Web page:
Tuesday, January 7, 2014

It Had to Be You (Grace & Favor #5), by Jill Churchill (author), Wendy Dillon (narrator)

BBC Audiobooks America, ISBN 9781602831490,  August 2006 (first published 2004)

Lily and Robert Brewster are orphaned siblings, now in their twenties, living in their late great-uncle's mansion, Grace & Favor, with Mr. & Mrs. Prinney (the executor of their uncle's estate and his wife), a maid, and a couple of borders. It's 1933, the Great Depression is in full swing, and Franklin Roosevelt has just been sworn in as president.

In fact, Robert is away watching the Inaugural in Washington while Lily, at home in Voorburg, NY, a little town on the Hudson River, was visiting Miss Twibell, an experienced nurse who has turned her family home into a nursing home. She's down one experienced nurse who is out sick, and her bunions have flared up, limiting her own ability to take on the work. She wants to hire Lily and Robert to help out until the nurse can return. They live in a mansion, but are broke like everyone else, and Lily and Robert are happy to take the temporary work.

They haven't been working there long one one of the most difficult patients, Sean Connor, is found dead in his bed during his wife's visit, and is discovered to have been suffocated with his pillow. But who would bother to kill a man who had at most another day to live?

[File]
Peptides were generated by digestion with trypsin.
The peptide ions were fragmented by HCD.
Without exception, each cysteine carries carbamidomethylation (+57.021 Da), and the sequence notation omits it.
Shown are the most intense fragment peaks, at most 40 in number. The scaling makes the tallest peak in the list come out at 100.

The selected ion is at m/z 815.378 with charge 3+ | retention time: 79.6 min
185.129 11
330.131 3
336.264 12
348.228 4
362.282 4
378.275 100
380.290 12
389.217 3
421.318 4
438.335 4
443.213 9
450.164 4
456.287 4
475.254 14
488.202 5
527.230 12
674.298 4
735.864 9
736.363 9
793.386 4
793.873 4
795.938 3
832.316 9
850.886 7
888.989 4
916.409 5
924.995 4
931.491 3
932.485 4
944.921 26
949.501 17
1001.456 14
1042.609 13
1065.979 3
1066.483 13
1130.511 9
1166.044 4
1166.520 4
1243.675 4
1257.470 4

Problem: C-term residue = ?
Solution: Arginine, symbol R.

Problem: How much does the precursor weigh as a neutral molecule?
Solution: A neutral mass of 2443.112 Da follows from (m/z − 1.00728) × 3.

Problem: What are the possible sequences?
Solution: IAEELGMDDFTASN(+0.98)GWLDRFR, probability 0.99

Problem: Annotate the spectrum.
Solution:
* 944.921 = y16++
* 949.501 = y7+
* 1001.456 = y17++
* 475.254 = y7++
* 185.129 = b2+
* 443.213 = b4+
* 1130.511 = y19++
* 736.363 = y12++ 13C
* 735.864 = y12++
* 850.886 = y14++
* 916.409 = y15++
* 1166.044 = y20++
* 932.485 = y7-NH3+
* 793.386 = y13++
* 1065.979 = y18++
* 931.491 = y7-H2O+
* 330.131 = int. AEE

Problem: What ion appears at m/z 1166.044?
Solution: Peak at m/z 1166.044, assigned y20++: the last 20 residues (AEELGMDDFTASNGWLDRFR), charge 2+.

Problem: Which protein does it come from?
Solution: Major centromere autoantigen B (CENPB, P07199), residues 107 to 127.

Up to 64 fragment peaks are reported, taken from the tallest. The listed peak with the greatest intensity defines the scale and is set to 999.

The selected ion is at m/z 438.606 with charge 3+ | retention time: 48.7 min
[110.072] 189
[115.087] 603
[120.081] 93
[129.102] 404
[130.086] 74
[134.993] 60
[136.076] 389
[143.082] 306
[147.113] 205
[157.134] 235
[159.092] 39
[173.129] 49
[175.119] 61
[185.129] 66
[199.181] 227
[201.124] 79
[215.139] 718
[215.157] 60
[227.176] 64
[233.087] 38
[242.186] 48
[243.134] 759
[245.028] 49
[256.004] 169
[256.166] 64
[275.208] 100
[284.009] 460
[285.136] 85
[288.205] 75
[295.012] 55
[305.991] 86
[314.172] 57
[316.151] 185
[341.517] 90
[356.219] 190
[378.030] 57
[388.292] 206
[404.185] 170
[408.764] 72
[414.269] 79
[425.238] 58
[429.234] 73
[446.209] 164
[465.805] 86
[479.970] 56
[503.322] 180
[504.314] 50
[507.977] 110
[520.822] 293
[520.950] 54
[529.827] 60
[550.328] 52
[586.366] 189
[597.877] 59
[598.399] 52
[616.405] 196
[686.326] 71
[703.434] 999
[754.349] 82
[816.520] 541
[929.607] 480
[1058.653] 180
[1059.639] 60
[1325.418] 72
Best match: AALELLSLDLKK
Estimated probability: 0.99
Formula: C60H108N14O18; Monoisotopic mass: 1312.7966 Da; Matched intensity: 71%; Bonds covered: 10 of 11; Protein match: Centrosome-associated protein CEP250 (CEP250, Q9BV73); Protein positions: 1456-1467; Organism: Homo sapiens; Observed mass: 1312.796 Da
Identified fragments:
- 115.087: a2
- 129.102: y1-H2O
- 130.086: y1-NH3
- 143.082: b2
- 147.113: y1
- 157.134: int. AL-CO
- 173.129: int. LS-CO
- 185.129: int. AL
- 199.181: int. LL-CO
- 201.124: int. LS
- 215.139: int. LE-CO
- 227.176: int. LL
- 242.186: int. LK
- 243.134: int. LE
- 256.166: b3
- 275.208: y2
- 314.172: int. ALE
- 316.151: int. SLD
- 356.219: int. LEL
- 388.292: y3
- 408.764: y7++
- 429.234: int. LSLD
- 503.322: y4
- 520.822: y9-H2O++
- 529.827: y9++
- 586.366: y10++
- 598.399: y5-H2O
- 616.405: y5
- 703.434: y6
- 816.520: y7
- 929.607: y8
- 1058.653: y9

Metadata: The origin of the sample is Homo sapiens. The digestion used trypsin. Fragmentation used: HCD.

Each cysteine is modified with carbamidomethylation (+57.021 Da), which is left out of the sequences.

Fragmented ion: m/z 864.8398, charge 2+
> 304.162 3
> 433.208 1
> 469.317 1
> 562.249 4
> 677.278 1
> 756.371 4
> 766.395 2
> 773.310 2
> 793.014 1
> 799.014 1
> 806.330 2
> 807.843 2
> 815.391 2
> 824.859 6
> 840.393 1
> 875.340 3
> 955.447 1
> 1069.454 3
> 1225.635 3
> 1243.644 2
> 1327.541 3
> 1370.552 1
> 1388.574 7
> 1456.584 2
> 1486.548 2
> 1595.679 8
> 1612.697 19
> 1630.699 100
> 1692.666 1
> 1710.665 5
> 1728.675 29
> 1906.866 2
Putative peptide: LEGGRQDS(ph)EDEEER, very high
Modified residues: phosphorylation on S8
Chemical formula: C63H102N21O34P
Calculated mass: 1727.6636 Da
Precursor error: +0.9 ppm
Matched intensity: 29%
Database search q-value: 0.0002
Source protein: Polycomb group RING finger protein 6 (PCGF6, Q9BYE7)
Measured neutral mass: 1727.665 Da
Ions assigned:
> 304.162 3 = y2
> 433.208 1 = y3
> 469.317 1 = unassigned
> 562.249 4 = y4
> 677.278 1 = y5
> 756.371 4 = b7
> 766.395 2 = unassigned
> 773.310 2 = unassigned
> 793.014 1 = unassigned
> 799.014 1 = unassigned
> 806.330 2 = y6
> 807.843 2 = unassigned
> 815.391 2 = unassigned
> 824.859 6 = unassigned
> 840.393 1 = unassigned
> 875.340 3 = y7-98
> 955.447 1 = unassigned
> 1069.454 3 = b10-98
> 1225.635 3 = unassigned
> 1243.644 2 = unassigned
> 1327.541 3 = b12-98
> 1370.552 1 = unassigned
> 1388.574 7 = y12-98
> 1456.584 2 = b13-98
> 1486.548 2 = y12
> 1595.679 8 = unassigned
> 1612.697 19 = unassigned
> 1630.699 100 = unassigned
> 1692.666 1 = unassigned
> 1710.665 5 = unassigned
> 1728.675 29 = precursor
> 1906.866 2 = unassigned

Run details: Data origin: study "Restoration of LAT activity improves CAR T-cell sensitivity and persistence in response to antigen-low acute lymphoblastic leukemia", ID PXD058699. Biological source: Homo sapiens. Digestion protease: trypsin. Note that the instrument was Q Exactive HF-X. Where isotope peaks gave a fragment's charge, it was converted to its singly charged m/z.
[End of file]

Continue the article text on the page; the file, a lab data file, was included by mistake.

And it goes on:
Chief of Police Howard Walker is quickly on the case, but Lily and Robert can't contain their curiosity about what happened. Meanwhile, the chief of police in a neighboring town has an unexpected and unidentified dead body fished out of an especially nasty local lake, and, being limited by a flare-up of gout, and having little confidence in his inexperienced new deputy, asks for Howard's help.

This is a very light, pleasant cozy, having no depth at all and aspiring to none. Lily and Robert are likable young people, raised in wealth and comfort, but completely at ease with taking on whatever jobs they can find to help earn their keep. There's not much history here, but what there is, is accurate. That's beside the point, though, really. This is light entertainment, with the historical setting meaning the characters don't have modern tools to help them solve the mystery.

Good fun.